And yet the caves themselves are not (in my humble view) the most impressive part of the Batu Caves. Standing at the entrance is a 42 metre high statue of Lord Murugan. The gold painted statue was revealed in 2006 after 3 year’s construction and is currently the world’s tallest Lord Murugan statue, adding another impressive element to what was already one of the most popular Kuala Lumpur attractions.
Getting to the Batu Caves: Take the bus (U6 or U10) or the Port Klang Line from KL Sentral to Batu Caves.
Note: if you take the bus, you’ll get dropped off on a busy roundabout. Ask where to get the bus back otherwise the train station is located at the exit of the caves and makes for an easier return journey.
Tips: Beware of the monkeys – they may look cute but they can be vicious. Don’t be a naive tourist – this is a temple. Dress respectfully (knees, shoulders and chest covered).
12. Perdana Botanical Gardens
The Perdana Botanical Garden, which is also known to locals as the Lake Gardens, is a beautiful green space in the centre of Kuala Lumpur, perfect for escaping the chaos of the busy city. The Perdana Botanical Gardens cover an impressive 91.6 hectares, with collections of tropical plants, well-manicured gardens, waterfalls, a boating lake, deer park, hibiscus garden and orchid garden. Fellow Brits will probably also enjoy the small-scale model of England’s Stonehenge within the park.
13. Planetarium Negara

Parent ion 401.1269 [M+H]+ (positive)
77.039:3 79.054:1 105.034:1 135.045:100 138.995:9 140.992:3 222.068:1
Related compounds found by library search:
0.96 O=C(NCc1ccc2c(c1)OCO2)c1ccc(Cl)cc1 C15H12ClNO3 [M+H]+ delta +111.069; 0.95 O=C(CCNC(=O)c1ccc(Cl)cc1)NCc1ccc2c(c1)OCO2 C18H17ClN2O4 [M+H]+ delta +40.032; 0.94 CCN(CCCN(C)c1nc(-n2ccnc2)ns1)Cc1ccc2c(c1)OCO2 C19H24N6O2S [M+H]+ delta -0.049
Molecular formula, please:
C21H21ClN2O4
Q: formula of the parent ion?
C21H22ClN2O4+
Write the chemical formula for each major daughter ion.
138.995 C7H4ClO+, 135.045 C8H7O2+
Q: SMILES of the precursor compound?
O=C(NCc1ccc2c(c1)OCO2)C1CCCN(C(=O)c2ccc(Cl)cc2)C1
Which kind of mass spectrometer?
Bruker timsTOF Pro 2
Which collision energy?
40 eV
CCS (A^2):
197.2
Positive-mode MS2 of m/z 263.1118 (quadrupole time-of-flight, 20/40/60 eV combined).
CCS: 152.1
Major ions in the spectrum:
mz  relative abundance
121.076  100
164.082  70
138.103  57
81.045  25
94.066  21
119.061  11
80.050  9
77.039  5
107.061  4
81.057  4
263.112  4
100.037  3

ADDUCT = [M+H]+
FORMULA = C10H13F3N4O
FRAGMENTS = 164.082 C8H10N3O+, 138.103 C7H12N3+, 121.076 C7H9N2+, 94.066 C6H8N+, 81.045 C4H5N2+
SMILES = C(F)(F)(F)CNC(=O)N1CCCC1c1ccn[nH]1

Sitting on top of a hill in the Lake Gardens you will spot the Planetarium Negara. You would be forgiven for mistaking the blue-domed structure as a Mosque at first sight, however it is in fact the national Planetarium of Malaysia.
Guests can wander around the permanent exhibits, including a mock-up of the interior of the International Space Station, and watch films and documentaries in the large IMAX space theatre. Entry is free so the planetarium is worth a quick visit if you’re already wandering around the gardens.
14. National Museum
One of the best places to visit in Kuala Lumpur for history buffs, The National Museum has exhibitions on Malaysia’s history and culture from prehistoric times right up until the present day. Try to time your visit to the National Museum to attend one of the tours with a local guide, it’s a great way to see the entire museum and learn loads about the country in 1-2 hours (plus if you’re not enjoying it you can just tail off on your own).
15. Sri Mahamariamman Temple